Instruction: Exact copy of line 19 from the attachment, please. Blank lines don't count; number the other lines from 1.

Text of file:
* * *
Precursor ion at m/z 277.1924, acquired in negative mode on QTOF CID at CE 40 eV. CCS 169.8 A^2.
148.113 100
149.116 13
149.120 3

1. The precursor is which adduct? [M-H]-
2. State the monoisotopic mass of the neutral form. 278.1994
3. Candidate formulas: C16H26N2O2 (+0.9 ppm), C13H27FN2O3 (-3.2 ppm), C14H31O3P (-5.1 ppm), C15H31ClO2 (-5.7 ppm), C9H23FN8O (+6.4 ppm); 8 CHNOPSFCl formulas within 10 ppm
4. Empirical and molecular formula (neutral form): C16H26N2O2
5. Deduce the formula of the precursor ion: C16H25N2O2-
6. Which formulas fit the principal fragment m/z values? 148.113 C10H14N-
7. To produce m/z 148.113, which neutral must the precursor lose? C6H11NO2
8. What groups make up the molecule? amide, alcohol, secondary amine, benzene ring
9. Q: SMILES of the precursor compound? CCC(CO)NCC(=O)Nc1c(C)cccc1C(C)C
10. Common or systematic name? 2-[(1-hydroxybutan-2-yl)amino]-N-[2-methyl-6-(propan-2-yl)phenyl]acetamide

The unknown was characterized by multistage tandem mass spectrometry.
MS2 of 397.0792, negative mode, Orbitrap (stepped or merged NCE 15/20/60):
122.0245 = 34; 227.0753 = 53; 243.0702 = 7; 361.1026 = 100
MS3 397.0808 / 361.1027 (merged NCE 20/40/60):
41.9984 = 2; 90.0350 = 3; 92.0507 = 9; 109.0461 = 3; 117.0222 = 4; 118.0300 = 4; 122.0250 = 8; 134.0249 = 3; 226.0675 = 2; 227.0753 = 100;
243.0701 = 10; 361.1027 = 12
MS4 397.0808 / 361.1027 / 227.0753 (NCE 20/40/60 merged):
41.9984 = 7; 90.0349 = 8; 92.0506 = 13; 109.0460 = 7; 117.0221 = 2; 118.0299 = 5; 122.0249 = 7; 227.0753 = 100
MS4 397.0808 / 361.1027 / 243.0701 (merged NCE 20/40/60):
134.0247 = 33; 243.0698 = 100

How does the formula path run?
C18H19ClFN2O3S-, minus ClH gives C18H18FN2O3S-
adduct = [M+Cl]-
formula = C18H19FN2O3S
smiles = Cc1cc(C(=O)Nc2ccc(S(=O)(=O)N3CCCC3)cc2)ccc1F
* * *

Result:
41.9984 = 2; 90.0350 = 3; 92.0507 = 9; 109.0461 = 3; 117.0222 = 4; 118.0300 = 4; 122.0250 = 8; 134.0249 = 3; 226.0675 = 2; 227.0753 = 100;